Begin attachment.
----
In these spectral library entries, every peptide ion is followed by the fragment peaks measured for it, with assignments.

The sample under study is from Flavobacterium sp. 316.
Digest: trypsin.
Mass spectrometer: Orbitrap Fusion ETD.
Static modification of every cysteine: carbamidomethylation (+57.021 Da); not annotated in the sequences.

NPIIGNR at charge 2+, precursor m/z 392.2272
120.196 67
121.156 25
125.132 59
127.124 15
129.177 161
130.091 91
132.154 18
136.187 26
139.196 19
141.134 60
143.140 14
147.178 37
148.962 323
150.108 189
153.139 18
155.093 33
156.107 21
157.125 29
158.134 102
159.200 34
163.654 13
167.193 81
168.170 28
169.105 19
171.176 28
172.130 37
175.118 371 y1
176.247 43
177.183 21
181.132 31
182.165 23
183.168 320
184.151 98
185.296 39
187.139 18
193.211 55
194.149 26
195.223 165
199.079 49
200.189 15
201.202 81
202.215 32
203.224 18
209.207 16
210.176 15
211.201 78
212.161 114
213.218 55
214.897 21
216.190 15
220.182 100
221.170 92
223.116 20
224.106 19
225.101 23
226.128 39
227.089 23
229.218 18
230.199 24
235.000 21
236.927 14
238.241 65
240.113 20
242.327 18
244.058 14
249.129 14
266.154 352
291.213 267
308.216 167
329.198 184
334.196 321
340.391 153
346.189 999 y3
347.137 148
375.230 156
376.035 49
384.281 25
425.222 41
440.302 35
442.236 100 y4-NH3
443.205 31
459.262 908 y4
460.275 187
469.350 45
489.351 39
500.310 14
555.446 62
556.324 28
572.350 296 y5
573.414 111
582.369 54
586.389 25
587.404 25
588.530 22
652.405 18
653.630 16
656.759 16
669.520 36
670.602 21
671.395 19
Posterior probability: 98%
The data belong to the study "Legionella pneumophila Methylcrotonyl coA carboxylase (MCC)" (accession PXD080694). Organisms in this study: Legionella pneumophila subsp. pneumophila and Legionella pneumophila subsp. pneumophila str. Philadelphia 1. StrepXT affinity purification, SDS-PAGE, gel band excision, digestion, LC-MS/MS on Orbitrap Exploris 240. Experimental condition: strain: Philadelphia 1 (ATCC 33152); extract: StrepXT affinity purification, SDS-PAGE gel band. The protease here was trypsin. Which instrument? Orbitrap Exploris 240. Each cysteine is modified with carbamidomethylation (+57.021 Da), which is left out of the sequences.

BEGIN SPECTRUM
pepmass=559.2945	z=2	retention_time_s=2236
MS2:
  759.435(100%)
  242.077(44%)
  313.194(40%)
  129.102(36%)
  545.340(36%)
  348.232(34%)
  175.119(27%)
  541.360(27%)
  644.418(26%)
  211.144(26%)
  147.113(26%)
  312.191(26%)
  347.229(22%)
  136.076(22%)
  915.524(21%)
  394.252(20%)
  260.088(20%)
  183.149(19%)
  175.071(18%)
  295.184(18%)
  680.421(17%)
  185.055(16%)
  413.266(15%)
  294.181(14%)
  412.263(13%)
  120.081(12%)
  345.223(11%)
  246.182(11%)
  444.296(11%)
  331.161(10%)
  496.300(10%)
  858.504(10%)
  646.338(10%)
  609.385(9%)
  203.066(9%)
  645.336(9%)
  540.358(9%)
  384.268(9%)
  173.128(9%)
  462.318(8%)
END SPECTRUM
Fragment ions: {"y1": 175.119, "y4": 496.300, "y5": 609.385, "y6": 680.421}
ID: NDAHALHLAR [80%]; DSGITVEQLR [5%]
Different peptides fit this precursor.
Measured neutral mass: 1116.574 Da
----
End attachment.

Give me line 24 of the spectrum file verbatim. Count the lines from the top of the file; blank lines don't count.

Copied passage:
157.125 29